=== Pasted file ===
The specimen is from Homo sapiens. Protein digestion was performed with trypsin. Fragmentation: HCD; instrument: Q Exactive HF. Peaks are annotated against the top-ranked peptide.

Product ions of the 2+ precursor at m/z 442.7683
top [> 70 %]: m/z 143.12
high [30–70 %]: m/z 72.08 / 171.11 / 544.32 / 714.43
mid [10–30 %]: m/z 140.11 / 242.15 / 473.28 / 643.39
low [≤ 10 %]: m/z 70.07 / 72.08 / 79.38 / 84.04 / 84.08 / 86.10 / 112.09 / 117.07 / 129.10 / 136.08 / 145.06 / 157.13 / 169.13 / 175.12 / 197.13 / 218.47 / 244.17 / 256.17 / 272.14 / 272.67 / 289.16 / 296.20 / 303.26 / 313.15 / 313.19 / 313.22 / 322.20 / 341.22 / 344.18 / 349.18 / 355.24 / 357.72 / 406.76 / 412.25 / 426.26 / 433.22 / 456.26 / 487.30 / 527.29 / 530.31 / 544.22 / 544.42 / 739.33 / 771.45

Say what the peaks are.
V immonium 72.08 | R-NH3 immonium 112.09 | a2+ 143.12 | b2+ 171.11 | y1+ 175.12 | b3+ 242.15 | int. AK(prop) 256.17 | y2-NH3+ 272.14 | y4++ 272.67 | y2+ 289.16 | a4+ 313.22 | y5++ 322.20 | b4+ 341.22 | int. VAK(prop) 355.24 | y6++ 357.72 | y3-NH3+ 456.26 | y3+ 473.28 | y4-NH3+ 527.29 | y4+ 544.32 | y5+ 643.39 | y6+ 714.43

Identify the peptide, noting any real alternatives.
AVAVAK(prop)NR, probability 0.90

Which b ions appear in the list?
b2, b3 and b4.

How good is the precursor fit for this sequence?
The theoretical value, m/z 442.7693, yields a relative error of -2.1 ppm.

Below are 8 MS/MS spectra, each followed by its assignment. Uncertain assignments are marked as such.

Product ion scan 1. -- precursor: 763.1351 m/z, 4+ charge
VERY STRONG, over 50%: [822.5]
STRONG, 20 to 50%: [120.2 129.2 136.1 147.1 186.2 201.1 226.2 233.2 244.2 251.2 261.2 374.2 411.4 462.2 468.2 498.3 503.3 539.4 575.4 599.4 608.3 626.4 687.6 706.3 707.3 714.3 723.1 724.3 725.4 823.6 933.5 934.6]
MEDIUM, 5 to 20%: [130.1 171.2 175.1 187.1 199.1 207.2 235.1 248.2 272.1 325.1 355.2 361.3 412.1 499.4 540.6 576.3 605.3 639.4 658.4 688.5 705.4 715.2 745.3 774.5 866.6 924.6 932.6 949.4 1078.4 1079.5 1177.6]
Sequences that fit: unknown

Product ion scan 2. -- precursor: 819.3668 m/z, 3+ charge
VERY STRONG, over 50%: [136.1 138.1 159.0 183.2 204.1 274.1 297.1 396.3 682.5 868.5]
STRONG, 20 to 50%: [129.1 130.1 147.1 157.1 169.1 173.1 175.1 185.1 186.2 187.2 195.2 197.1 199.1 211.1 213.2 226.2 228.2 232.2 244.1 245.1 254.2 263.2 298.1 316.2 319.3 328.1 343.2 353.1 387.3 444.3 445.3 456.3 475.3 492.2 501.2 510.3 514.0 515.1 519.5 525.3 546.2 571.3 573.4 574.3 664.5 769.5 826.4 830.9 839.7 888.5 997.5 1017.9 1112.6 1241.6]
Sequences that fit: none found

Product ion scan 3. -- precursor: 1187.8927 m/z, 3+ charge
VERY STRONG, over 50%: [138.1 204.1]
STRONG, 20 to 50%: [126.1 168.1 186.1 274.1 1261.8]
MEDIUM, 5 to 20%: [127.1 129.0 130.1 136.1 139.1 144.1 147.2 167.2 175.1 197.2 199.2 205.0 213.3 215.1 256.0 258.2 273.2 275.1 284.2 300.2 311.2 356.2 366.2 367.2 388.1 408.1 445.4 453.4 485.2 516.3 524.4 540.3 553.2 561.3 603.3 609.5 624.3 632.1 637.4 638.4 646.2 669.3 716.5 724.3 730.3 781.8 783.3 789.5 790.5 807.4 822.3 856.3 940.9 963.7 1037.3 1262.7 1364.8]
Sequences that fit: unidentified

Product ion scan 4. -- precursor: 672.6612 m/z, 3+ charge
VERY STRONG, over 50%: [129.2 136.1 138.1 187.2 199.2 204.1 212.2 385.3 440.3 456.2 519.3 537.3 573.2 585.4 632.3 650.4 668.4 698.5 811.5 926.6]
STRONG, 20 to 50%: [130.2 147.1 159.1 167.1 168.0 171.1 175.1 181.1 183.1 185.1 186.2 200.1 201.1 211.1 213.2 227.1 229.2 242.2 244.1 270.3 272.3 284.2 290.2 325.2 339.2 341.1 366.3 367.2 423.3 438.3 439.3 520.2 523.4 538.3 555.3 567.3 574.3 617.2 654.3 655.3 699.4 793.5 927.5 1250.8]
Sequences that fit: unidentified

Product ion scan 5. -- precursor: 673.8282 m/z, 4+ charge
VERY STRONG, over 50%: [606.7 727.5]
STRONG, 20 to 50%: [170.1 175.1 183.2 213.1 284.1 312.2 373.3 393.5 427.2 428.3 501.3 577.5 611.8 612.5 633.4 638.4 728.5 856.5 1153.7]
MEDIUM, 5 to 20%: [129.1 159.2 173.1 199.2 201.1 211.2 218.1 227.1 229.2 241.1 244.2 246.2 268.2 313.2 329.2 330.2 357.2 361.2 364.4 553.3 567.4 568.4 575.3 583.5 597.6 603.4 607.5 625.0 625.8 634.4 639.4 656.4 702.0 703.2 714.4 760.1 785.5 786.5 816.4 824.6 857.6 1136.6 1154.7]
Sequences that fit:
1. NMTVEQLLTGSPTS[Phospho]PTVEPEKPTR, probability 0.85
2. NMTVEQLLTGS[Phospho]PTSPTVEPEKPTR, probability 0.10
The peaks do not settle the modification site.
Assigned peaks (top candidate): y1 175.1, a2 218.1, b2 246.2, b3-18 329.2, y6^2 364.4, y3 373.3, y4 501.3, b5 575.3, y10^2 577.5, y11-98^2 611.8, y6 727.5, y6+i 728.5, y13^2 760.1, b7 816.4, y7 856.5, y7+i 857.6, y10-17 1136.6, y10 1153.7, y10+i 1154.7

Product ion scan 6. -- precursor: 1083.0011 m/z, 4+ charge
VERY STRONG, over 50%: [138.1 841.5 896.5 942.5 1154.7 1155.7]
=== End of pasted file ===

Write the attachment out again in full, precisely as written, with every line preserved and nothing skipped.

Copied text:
The specimen is from Homo sapiens. Protein digestion was performed with trypsin. Fragmentation: HCD; instrument: Q Exactive HF. Peaks are annotated against the top-ranked peptide.

Product ions of the 2+ precursor at m/z 442.7683
top [> 70 %]: m/z 143.12
high [30–70 %]: m/z 72.08 / 171.11 / 544.32 / 714.43
mid [10–30 %]: m/z 140.11 / 242.15 / 473.28 / 643.39
low [≤ 10 %]: m/z 70.07 / 72.08 / 79.38 / 84.04 / 84.08 / 86.10 / 112.09 / 117.07 / 129.10 / 136.08 / 145.06 / 157.13 / 169.13 / 175.12 / 197.13 / 218.47 / 244.17 / 256.17 / 272.14 / 272.67 / 289.16 / 296.20 / 303.26 / 313.15 / 313.19 / 313.22 / 322.20 / 341.22 / 344.18 / 349.18 / 355.24 / 357.72 / 406.76 / 412.25 / 426.26 / 433.22 / 456.26 / 487.30 / 527.29 / 530.31 / 544.22 / 544.42 / 739.33 / 771.45

Say what the peaks are.
V immonium 72.08 | R-NH3 immonium 112.09 | a2+ 143.12 | b2+ 171.11 | y1+ 175.12 | b3+ 242.15 | int. AK(prop) 256.17 | y2-NH3+ 272.14 | y4++ 272.67 | y2+ 289.16 | a4+ 313.22 | y5++ 322.20 | b4+ 341.22 | int. VAK(prop) 355.24 | y6++ 357.72 | y3-NH3+ 456.26 | y3+ 473.28 | y4-NH3+ 527.29 | y4+ 544.32 | y5+ 643.39 | y6+ 714.43

Identify the peptide, noting any real alternatives.
AVAVAK(prop)NR, probability 0.90

Which b ions appear in the list?
b2, b3 and b4.

How good is the precursor fit for this sequence?
The theoretical value, m/z 442.7693, yields a relative error of -2.1 ppm.

Below are 8 MS/MS spectra, each followed by its assignment. Uncertain assignments are marked as such.

Product ion scan 1. -- precursor: 763.1351 m/z, 4+ charge
VERY STRONG, over 50%: [822.5]
STRONG, 20 to 50%: [120.2 129.2 136.1 147.1 186.2 201.1 226.2 233.2 244.2 251.2 261.2 374.2 411.4 462.2 468.2 498.3 503.3 539.4 575.4 599.4 608.3 626.4 687.6 706.3 707.3 714.3 723.1 724.3 725.4 823.6 933.5 934.6]
MEDIUM, 5 to 20%: [130.1 171.2 175.1 187.1 199.1 207.2 235.1 248.2 272.1 325.1 355.2 361.3 412.1 499.4 540.6 576.3 605.3 639.4 658.4 688.5 705.4 715.2 745.3 774.5 866.6 924.6 932.6 949.4 1078.4 1079.5 1177.6]
Sequences that fit: unknown

Product ion scan 2. -- precursor: 819.3668 m/z, 3+ charge
VERY STRONG, over 50%: [136.1 138.1 159.0 183.2 204.1 274.1 297.1 396.3 682.5 868.5]
STRONG, 20 to 50%: [129.1 130.1 147.1 157.1 169.1 173.1 175.1 185.1 186.2 187.2 195.2 197.1 199.1 211.1 213.2 226.2 228.2 232.2 244.1 245.1 254.2 263.2 298.1 316.2 319.3 328.1 343.2 353.1 387.3 444.3 445.3 456.3 475.3 492.2 501.2 510.3 514.0 515.1 519.5 525.3 546.2 571.3 573.4 574.3 664.5 769.5 826.4 830.9 839.7 888.5 997.5 1017.9 1112.6 1241.6]
Sequences that fit: none found

Product ion scan 3. -- precursor: 1187.8927 m/z, 3+ charge
VERY STRONG, over 50%: [138.1 204.1]
STRONG, 20 to 50%: [126.1 168.1 186.1 274.1 1261.8]
MEDIUM, 5 to 20%: [127.1 129.0 130.1 136.1 139.1 144.1 147.2 167.2 175.1 197.2 199.2 205.0 213.3 215.1 256.0 258.2 273.2 275.1 284.2 300.2 311.2 356.2 366.2 367.2 388.1 408.1 445.4 453.4 485.2 516.3 524.4 540.3 553.2 561.3 603.3 609.5 624.3 632.1 637.4 638.4 646.2 669.3 716.5 724.3 730.3 781.8 783.3 789.5 790.5 807.4 822.3 856.3 940.9 963.7 1037.3 1262.7 1364.8]
Sequences that fit: unidentified

Product ion scan 4. -- precursor: 672.6612 m/z, 3+ charge
VERY STRONG, over 50%: [129.2 136.1 138.1 187.2 199.2 204.1 212.2 385.3 440.3 456.2 519.3 537.3 573.2 585.4 632.3 650.4 668.4 698.5 811.5 926.6]
STRONG, 20 to 50%: [130.2 147.1 159.1 167.1 168.0 171.1 175.1 181.1 183.1 185.1 186.2 200.1 201.1 211.1 213.2 227.1 229.2 242.2 244.1 270.3 272.3 284.2 290.2 325.2 339.2 341.1 366.3 367.2 423.3 438.3 439.3 520.2 523.4 538.3 555.3 567.3 574.3 617.2 654.3 655.3 699.4 793.5 927.5 1250.8]
Sequences that fit: unidentified

Product ion scan 5. -- precursor: 673.8282 m/z, 4+ charge
VERY STRONG, over 50%: [606.7 727.5]
STRONG, 20 to 50%: [170.1 175.1 183.2 213.1 284.1 312.2 373.3 393.5 427.2 428.3 501.3 577.5 611.8 612.5 633.4 638.4 728.5 856.5 1153.7]
MEDIUM, 5 to 20%: [129.1 159.2 173.1 199.2 201.1 211.2 218.1 227.1 229.2 241.1 244.2 246.2 268.2 313.2 329.2 330.2 357.2 361.2 364.4 553.3 567.4 568.4 575.3 583.5 597.6 603.4 607.5 625.0 625.8 634.4 639.4 656.4 702.0 703.2 714.4 760.1 785.5 786.5 816.4 824.6 857.6 1136.6 1154.7]
Sequences that fit:
1. NMTVEQLLTGSPTS[Phospho]PTVEPEKPTR, probability 0.85
2. NMTVEQLLTGS[Phospho]PTSPTVEPEKPTR, probability 0.10
The peaks do not settle the modification site.
Assigned peaks (top candidate): y1 175.1, a2 218.1, b2 246.2, b3-18 329.2, y6^2 364.4, y3 373.3, y4 501.3, b5 575.3, y10^2 577.5, y11-98^2 611.8, y6 727.5, y6+i 728.5, y13^2 760.1, b7 816.4, y7 856.5, y7+i 857.6, y10-17 1136.6, y10 1153.7, y10+i 1154.7

Product ion scan 6. -- precursor: 1083.0011 m/z, 4+ charge
VERY STRONG, over 50%: [138.1 841.5 896.5 942.5 1154.7 1155.7]